The companies will initially develop automated Level 2 features, including 360-degree perception, automatic lane changing on highways, and the ability to merge into traffic, as well as HD map integration integrate for vehicle localization and mapping updates.
Longer term, Continental will support AI computer systems that reach fully autonomous Level 5 capabilities.
"The vehicle of the future will be a sensing, planning and acting computer on wheels," said Elmar Degenhart, CEO of Continental. "The complexity of autonomous driving requires nothing less than the full computational horsepower of an AI supercomputer."
For Nvidia, autonomous driving and a leadership position means more use cases for its GPUs, which are used for high-performance computing as well as the cloud.
"We now have all the key elements in place to take AI self-driving cars from development to mass production," said Nvidia CEO Jensen Huang. "Our newly arrived Drive Xavier processor, extensive Nvidia Drive software, and cloud-to-car approach for testing, validation and functional safety, combined with Continental's expertise and global reach, will bring autonomous cars to the world."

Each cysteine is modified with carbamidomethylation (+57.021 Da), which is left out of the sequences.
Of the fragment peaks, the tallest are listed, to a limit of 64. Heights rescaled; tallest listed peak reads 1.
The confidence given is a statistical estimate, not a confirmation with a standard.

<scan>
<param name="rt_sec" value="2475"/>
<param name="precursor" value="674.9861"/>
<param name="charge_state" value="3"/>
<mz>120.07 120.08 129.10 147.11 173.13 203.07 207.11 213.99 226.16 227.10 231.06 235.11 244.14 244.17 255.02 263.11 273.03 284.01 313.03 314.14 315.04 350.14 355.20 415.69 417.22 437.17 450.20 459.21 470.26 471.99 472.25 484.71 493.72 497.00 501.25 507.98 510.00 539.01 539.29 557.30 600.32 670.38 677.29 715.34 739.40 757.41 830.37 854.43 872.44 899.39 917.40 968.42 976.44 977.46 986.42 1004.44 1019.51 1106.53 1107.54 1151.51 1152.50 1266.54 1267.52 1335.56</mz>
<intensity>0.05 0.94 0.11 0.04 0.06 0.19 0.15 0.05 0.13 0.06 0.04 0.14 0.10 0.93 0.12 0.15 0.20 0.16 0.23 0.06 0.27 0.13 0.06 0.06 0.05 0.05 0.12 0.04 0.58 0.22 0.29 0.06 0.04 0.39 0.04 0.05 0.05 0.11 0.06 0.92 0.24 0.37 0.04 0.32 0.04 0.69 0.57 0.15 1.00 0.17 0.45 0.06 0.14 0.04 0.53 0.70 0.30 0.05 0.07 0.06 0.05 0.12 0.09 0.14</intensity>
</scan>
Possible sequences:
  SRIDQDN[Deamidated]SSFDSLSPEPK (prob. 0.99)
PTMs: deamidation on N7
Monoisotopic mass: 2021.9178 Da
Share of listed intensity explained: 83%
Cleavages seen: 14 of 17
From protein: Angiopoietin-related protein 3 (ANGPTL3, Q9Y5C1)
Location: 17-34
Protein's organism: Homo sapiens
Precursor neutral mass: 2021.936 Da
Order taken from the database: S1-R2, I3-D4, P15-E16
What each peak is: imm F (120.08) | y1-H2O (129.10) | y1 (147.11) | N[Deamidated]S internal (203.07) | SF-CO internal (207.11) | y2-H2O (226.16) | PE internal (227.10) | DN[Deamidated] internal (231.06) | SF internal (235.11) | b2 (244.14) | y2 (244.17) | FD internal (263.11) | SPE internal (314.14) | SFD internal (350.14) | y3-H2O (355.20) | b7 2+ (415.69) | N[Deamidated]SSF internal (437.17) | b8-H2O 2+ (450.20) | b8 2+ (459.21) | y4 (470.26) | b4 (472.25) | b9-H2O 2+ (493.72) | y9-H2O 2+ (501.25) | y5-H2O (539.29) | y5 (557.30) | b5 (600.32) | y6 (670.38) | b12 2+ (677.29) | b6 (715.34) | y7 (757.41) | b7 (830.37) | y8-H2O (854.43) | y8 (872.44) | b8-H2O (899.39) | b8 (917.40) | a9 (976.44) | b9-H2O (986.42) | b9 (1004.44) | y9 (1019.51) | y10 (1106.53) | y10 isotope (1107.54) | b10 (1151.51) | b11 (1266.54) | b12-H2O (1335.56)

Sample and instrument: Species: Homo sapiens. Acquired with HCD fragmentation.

Xavier is Nvidia's $2 billion R&D bet on automotive AI. The SoC (system on a chip) was built to process Level 5 autonomous driving data from a vehicle's radar, cameras, Lidar, and ultrasonic systems. It has more than nine billion transistors with a custom 8-core CPU, a 512-core Volta GPU, an 8K HDR video processor, a deep-learning accelerator, new computer-vision accelerators, and the ability to perform 30 trillion operations per second on 30 watts of power.
Xavier was first teased a year ago but now forms the basis of two recently announced software platforms -- Drive IX and Drive AR -- all of which are part of Nvidia's Pegasus AI computing platform. For Nvidia customers, the Pegasus motherboard is pitched as the path to production for fully autonomous vehicles.